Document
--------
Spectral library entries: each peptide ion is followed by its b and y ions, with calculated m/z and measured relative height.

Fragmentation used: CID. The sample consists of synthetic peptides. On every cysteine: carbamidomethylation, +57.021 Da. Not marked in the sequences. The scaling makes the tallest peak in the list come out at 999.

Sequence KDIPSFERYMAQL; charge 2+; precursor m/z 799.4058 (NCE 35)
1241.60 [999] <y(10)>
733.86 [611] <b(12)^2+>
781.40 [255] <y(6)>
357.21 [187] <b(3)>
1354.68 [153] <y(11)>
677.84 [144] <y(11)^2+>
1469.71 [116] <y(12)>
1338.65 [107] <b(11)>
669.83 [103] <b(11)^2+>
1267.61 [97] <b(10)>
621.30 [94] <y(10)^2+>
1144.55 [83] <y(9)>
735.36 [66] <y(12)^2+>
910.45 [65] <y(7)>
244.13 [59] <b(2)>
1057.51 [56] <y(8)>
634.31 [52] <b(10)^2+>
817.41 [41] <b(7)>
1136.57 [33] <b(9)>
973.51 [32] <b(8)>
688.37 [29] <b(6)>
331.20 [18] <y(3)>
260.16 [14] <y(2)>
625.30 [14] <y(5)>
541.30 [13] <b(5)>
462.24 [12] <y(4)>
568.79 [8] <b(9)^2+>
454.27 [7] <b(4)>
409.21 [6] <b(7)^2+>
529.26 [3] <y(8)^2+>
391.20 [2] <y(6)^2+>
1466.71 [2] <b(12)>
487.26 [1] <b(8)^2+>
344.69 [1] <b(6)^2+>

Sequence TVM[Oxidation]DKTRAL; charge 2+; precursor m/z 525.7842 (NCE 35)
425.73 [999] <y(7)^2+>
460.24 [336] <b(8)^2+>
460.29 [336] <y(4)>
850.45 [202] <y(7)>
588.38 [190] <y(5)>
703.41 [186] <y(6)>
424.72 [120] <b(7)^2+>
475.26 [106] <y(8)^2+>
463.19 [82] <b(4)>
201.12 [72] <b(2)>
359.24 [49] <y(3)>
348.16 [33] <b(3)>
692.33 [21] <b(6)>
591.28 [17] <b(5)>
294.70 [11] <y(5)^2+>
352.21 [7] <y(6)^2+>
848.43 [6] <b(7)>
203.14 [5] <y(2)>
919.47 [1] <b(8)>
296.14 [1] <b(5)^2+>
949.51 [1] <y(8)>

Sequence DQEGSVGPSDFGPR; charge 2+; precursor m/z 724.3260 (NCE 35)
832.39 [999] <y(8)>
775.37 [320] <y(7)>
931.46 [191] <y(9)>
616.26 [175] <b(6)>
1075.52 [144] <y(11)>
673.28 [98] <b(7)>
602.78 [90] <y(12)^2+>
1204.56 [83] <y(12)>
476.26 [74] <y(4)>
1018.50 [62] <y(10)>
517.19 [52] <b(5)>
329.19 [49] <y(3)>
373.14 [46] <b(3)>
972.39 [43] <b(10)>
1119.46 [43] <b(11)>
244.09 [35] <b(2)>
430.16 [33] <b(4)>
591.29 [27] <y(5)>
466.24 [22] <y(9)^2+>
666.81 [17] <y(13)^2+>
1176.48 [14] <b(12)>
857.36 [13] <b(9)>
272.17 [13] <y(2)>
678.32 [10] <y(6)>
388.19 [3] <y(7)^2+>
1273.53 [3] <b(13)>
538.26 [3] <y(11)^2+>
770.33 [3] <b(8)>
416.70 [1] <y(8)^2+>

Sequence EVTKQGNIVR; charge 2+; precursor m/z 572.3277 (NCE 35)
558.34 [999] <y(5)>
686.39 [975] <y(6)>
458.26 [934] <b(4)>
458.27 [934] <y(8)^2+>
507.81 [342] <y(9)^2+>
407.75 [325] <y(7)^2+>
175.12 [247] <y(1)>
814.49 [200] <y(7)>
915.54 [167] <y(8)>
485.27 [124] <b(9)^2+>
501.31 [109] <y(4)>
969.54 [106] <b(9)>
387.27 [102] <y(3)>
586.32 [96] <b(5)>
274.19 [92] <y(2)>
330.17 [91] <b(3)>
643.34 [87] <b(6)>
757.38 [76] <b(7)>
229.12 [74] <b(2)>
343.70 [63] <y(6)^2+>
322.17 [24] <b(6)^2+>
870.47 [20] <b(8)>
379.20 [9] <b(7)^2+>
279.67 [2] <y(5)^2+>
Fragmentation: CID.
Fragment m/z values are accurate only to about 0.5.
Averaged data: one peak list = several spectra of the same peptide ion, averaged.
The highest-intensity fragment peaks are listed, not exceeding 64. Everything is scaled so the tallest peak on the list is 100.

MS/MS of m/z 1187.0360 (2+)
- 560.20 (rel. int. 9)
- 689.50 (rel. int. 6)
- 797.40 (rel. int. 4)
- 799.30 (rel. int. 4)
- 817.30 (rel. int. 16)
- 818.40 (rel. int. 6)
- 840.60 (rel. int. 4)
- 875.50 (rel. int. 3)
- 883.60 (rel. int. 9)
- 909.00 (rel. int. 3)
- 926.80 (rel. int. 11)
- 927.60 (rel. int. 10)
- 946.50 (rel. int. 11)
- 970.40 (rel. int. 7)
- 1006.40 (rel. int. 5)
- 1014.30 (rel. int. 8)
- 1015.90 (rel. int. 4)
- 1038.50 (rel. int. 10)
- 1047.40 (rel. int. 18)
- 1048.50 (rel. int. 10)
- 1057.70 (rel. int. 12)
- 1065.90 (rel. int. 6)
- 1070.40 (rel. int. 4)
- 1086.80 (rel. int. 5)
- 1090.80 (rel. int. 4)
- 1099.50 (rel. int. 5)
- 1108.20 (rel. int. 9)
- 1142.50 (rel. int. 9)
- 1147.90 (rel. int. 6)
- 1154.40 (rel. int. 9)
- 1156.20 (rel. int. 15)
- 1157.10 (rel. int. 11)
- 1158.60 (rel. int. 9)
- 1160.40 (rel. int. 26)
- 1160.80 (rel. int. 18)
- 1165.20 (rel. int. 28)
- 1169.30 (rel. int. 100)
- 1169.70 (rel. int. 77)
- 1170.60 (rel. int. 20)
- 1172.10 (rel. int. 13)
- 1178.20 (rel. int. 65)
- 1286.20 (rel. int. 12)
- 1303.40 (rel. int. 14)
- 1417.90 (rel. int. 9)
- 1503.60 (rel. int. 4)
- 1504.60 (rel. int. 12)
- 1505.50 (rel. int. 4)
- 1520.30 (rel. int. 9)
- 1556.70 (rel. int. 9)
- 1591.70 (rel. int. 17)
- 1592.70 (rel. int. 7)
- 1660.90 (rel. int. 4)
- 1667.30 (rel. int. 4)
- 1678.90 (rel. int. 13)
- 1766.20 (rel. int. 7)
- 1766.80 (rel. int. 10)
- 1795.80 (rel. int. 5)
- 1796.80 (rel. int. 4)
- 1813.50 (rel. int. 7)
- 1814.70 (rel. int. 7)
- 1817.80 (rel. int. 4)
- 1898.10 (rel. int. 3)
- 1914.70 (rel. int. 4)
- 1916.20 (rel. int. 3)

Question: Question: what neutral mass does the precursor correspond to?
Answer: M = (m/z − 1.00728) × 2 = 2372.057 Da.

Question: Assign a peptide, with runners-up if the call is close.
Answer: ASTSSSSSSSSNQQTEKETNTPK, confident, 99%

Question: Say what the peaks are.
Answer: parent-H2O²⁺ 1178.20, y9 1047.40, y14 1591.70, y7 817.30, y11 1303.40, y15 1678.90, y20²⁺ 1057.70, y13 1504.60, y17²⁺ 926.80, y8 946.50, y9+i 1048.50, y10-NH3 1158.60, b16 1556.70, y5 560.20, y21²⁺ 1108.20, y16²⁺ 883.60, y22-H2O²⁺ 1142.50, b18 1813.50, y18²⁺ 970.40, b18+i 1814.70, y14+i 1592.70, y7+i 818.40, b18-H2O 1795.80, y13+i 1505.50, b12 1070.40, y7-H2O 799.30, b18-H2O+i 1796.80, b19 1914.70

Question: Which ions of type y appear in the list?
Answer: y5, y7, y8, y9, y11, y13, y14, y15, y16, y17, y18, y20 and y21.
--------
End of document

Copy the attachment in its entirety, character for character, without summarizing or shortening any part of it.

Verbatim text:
Spectral library entries: each peptide ion is followed by its b and y ions, with calculated m/z and measured relative height.

Fragmentation used: CID. The sample consists of synthetic peptides. On every cysteine: carbamidomethylation, +57.021 Da. Not marked in the sequences. The scaling makes the tallest peak in the list come out at 999.

Sequence KDIPSFERYMAQL; charge 2+; precursor m/z 799.4058 (NCE 35)
1241.60 [999] <y(10)>
733.86 [611] <b(12)^2+>
781.40 [255] <y(6)>
357.21 [187] <b(3)>
1354.68 [153] <y(11)>
677.84 [144] <y(11)^2+>
1469.71 [116] <y(12)>
1338.65 [107] <b(11)>
669.83 [103] <b(11)^2+>
1267.61 [97] <b(10)>
621.30 [94] <y(10)^2+>
1144.55 [83] <y(9)>
735.36 [66] <y(12)^2+>
910.45 [65] <y(7)>
244.13 [59] <b(2)>
1057.51 [56] <y(8)>
634.31 [52] <b(10)^2+>
817.41 [41] <b(7)>
1136.57 [33] <b(9)>
973.51 [32] <b(8)>
688.37 [29] <b(6)>
331.20 [18] <y(3)>
260.16 [14] <y(2)>
625.30 [14] <y(5)>
541.30 [13] <b(5)>
462.24 [12] <y(4)>
568.79 [8] <b(9)^2+>
454.27 [7] <b(4)>
409.21 [6] <b(7)^2+>
529.26 [3] <y(8)^2+>
391.20 [2] <y(6)^2+>
1466.71 [2] <b(12)>
487.26 [1] <b(8)^2+>
344.69 [1] <b(6)^2+>

Sequence TVM[Oxidation]DKTRAL; charge 2+; precursor m/z 525.7842 (NCE 35)
425.73 [999] <y(7)^2+>
460.24 [336] <b(8)^2+>
460.29 [336] <y(4)>
850.45 [202] <y(7)>
588.38 [190] <y(5)>
703.41 [186] <y(6)>
424.72 [120] <b(7)^2+>
475.26 [106] <y(8)^2+>
463.19 [82] <b(4)>
201.12 [72] <b(2)>
359.24 [49] <y(3)>
348.16 [33] <b(3)>
692.33 [21] <b(6)>
591.28 [17] <b(5)>
294.70 [11] <y(5)^2+>
352.21 [7] <y(6)^2+>
848.43 [6] <b(7)>
203.14 [5] <y(2)>
919.47 [1] <b(8)>
296.14 [1] <b(5)^2+>
949.51 [1] <y(8)>

Sequence DQEGSVGPSDFGPR; charge 2+; precursor m/z 724.3260 (NCE 35)
832.39 [999] <y(8)>
775.37 [320] <y(7)>
931.46 [191] <y(9)>
616.26 [175] <b(6)>
1075.52 [144] <y(11)>
673.28 [98] <b(7)>
602.78 [90] <y(12)^2+>
1204.56 [83] <y(12)>
476.26 [74] <y(4)>
1018.50 [62] <y(10)>
517.19 [52] <b(5)>
329.19 [49] <y(3)>
373.14 [46] <b(3)>
972.39 [43] <b(10)>
1119.46 [43] <b(11)>
244.09 [35] <b(2)>
430.16 [33] <b(4)>
591.29 [27] <y(5)>
466.24 [22] <y(9)^2+>
666.81 [17] <y(13)^2+>
1176.48 [14] <b(12)>
857.36 [13] <b(9)>
272.17 [13] <y(2)>
678.32 [10] <y(6)>
388.19 [3] <y(7)^2+>
1273.53 [3] <b(13)>
538.26 [3] <y(11)^2+>
770.33 [3] <b(8)>
416.70 [1] <y(8)^2+>

Sequence EVTKQGNIVR; charge 2+; precursor m/z 572.3277 (NCE 35)
558.34 [999] <y(5)>
686.39 [975] <y(6)>
458.26 [934] <b(4)>
458.27 [934] <y(8)^2+>
507.81 [342] <y(9)^2+>
407.75 [325] <y(7)^2+>
175.12 [247] <y(1)>
814.49 [200] <y(7)>
915.54 [167] <y(8)>
485.27 [124] <b(9)^2+>
501.31 [109] <y(4)>
969.54 [106] <b(9)>
387.27 [102] <y(3)>
586.32 [96] <b(5)>
274.19 [92] <y(2)>
330.17 [91] <b(3)>
643.34 [87] <b(6)>
757.38 [76] <b(7)>
229.12 [74] <b(2)>
343.70 [63] <y(6)^2+>
322.17 [24] <b(6)^2+>
870.47 [20] <b(8)>
379.20 [9] <b(7)^2+>
279.67 [2] <y(5)^2+>
Fragmentation: CID.
Fragment m/z values are accurate only to about 0.5.
Averaged data: one peak list = several spectra of the same peptide ion, averaged.
The highest-intensity fragment peaks are listed, not exceeding 64. Everything is scaled so the tallest peak on the list is 100.

MS/MS of m/z 1187.0360 (2+)
- 560.20 (rel. int. 9)
- 689.50 (rel. int. 6)
- 797.40 (rel. int. 4)
- 799.30 (rel. int. 4)
- 817.30 (rel. int. 16)
- 818.40 (rel. int. 6)
- 840.60 (rel. int. 4)
- 875.50 (rel. int. 3)
- 883.60 (rel. int. 9)
- 909.00 (rel. int. 3)
- 926.80 (rel. int. 11)
- 927.60 (rel. int. 10)
- 946.50 (rel. int. 11)
- 970.40 (rel. int. 7)
- 1006.40 (rel. int. 5)
- 1014.30 (rel. int. 8)
- 1015.90 (rel. int. 4)
- 1038.50 (rel. int. 10)
- 1047.40 (rel. int. 18)
- 1048.50 (rel. int. 10)
- 1057.70 (rel. int. 12)
- 1065.90 (rel. int. 6)
- 1070.40 (rel. int. 4)
- 1086.80 (rel. int. 5)
- 1090.80 (rel. int. 4)
- 1099.50 (rel. int. 5)
- 1108.20 (rel. int. 9)
- 1142.50 (rel. int. 9)
- 1147.90 (rel. int. 6)
- 1154.40 (rel. int. 9)
- 1156.20 (rel. int. 15)
- 1157.10 (rel. int. 11)
- 1158.60 (rel. int. 9)
- 1160.40 (rel. int. 26)
- 1160.80 (rel. int. 18)
- 1165.20 (rel. int. 28)
- 1169.30 (rel. int. 100)
- 1169.70 (rel. int. 77)
- 1170.60 (rel. int. 20)
- 1172.10 (rel. int. 13)
- 1178.20 (rel. int. 65)
- 1286.20 (rel. int. 12)
- 1303.40 (rel. int. 14)
- 1417.90 (rel. int. 9)
- 1503.60 (rel. int. 4)
- 1504.60 (rel. int. 12)
- 1505.50 (rel. int. 4)
- 1520.30 (rel. int. 9)
- 1556.70 (rel. int. 9)
- 1591.70 (rel. int. 17)
- 1592.70 (rel. int. 7)
- 1660.90 (rel. int. 4)
- 1667.30 (rel. int. 4)
- 1678.90 (rel. int. 13)
- 1766.20 (rel. int. 7)
- 1766.80 (rel. int. 10)
- 1795.80 (rel. int. 5)
- 1796.80 (rel. int. 4)
- 1813.50 (rel. int. 7)
- 1814.70 (rel. int. 7)
- 1817.80 (rel. int. 4)
- 1898.10 (rel. int. 3)
- 1914.70 (rel. int. 4)
- 1916.20 (rel. int. 3)

Question: Question: what neutral mass does the precursor correspond to?
Answer: M = (m/z − 1.00728) × 2 = 2372.057 Da.

Question: Assign a peptide, with runners-up if the call is close.
Answer: ASTSSSSSSSSNQQTEKETNTPK, confident, 99%

Question: Say what the peaks are.
Answer: parent-H2O²⁺ 1178.20, y9 1047.40, y14 1591.70, y7 817.30, y11 1303.40, y15 1678.90, y20²⁺ 1057.70, y13 1504.60, y17²⁺ 926.80, y8 946.50, y9+i 1048.50, y10-NH3 1158.60, b16 1556.70, y5 560.20, y21²⁺ 1108.20, y16²⁺ 883.60, y22-H2O²⁺ 1142.50, b18 1813.50, y18²⁺ 970.40, b18+i 1814.70, y14+i 1592.70, y7+i 818.40, b18-H2O 1795.80, y13+i 1505.50, b12 1070.40, y7-H2O 799.30, b18-H2O+i 1796.80, b19 1914.70

Question: Which ions of type y appear in the list?
Answer: y5, y7, y8, y9, y11, y13, y14, y15, y16, y17, y18, y20 and y21.